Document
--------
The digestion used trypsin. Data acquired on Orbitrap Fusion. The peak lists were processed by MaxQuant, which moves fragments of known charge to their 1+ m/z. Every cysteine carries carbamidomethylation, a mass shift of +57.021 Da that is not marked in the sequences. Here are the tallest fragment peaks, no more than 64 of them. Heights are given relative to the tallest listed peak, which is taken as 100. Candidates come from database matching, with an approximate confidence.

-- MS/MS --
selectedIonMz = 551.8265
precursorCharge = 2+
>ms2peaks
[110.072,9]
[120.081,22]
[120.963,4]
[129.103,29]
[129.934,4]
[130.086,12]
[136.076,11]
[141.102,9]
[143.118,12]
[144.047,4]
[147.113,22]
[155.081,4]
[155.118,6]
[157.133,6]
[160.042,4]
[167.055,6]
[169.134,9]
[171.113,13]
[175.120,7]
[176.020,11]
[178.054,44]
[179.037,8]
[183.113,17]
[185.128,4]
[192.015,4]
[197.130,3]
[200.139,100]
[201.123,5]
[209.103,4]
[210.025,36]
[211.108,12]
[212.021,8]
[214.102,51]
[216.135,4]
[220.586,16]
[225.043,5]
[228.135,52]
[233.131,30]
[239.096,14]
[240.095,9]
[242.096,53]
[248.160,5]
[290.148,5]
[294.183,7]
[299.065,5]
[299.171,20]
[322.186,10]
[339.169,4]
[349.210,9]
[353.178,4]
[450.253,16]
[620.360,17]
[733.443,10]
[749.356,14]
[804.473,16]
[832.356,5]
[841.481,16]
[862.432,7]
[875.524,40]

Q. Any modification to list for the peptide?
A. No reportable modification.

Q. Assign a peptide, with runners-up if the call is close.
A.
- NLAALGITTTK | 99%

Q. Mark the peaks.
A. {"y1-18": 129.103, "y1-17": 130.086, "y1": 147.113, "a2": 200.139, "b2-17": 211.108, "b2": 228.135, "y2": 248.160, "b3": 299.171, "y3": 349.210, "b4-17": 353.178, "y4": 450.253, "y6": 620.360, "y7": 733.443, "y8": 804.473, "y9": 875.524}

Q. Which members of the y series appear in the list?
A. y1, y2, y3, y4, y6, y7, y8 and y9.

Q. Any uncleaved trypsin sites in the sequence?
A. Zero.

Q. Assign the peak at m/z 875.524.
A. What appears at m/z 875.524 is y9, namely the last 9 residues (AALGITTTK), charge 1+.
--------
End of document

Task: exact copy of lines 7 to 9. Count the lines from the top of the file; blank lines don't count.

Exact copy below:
[120.081,22]
[120.963,4]
[129.103,29]